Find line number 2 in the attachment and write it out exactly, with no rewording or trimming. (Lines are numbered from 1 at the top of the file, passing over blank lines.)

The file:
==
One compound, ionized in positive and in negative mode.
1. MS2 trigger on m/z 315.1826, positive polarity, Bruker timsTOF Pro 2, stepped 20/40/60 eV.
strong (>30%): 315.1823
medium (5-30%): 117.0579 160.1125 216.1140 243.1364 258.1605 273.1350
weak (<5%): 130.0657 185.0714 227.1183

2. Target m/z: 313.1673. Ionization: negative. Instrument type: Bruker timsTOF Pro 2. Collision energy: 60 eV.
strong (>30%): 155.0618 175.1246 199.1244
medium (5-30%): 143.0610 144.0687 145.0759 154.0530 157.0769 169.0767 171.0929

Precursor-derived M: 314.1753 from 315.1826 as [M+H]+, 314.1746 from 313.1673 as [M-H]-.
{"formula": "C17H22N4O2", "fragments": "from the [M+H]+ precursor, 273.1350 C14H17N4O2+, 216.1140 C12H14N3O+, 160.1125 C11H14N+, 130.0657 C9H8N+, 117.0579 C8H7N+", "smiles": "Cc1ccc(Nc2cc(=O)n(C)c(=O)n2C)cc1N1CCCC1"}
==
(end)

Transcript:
1. MS2 trigger on m/z 315.1826, positive polarity, Bruker timsTOF Pro 2, stepped 20/40/60 eV.